In their interventions during the trade policy review process, many WTO members highlighted the importance of mainland China’s contribution to global growth over recent years as well as its active role in the WTO and its participation in discussions on such important matters as electronic commerce, micro, small and medium enterprises, and investment facilitation for development. Members also welcomed mainland China’s recent reform initiatives aimed at broadening market access and investment opportunities and the greater involvement of the private sector in the economy, as well as its commitment to fossil fuel subsidy reform. Moreover, several members commended mainland China on the Belt and Road Initiative, which they see as an avenue for mutual co-operation and growth.
At the same time, members called on mainland China to assume the increased responsibility linked with being a major player in the multi-lateral trading system. While mainland China’s continued liberalisation of its foreign investment regime was appreciated, members encouraged Beijing to further enhance access conditions to foreign investors by relaxing joint venture requirements and enhancing the predictability and consistency of regulatory practices and technology transfer requirements. Many members also expressed “serious concerns” about the preponderant role of the state in general and of SOEs in particular, with some members asserting that the state’s influence in the mainland Chinese economy has increased in various sectors.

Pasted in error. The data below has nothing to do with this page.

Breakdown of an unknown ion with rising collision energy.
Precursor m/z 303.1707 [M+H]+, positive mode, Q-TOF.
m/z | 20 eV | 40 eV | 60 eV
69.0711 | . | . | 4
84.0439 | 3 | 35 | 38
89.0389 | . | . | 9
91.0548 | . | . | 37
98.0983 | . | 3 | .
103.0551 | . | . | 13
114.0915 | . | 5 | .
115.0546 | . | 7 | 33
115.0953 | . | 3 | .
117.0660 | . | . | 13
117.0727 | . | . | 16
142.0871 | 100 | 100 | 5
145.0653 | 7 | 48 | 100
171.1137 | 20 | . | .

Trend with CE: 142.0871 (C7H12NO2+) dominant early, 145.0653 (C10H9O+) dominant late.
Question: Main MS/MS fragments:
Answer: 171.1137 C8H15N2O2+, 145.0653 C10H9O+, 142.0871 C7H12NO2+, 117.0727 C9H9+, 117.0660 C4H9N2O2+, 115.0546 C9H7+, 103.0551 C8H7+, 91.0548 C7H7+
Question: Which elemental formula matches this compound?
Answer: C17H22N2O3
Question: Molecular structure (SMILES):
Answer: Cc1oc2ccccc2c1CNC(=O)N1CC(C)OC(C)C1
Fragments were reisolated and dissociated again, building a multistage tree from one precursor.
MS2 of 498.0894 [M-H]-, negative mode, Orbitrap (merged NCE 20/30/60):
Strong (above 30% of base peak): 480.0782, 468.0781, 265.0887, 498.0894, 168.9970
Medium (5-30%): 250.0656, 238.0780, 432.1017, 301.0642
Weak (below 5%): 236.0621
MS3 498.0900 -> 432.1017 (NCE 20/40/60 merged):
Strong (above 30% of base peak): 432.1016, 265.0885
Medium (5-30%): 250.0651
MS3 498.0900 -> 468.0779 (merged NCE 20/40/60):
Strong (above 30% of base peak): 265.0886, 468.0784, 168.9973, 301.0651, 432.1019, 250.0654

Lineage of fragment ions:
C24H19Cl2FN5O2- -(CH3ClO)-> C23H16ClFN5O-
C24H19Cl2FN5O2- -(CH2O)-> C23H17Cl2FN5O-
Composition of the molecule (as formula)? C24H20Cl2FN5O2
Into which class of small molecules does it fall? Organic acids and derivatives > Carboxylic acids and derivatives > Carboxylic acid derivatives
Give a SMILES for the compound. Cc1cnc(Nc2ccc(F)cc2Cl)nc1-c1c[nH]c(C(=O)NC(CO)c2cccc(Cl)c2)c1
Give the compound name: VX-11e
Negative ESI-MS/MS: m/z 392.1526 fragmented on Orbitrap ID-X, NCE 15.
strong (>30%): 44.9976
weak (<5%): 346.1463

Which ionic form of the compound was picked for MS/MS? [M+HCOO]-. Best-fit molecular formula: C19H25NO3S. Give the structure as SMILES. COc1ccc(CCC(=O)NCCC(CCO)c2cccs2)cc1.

Questions were also raised regarding mainland China’s support and subsidy policies and local content requirements, including those that may be part of the 2025 plan. Other areas of concern included IPR enforcement, market price support and public stockpiling measures used for certain agricultural goods, administrative licencing and approval processes, inconsistency in certain sanitary and phytosanitary measures, restrictions on certain agricultural products, cross-border data restriction and data localisation requirements, and the scope and impact of mainland China’s cybersecurity legislation, among other measures.
In response to members’ concerns over SOEs, mainland China’s Vice Minister for Commerce Wang Shouwen countered that “SOEs can be found in many WTO members” including the United States, Canada and France. He added that if a WTO member considers that a mainland Chinese SOE benefits from special government subsidies and its exports affect a domestic industry within that member’s jurisdiction, “the member could just conduct countervailing investigations”. Wang also stated that mainland China is making “tremendous efforts to address domestic overcapacity,” noting that overcapacity “is a global economic issue of both cyclical and structural nature.”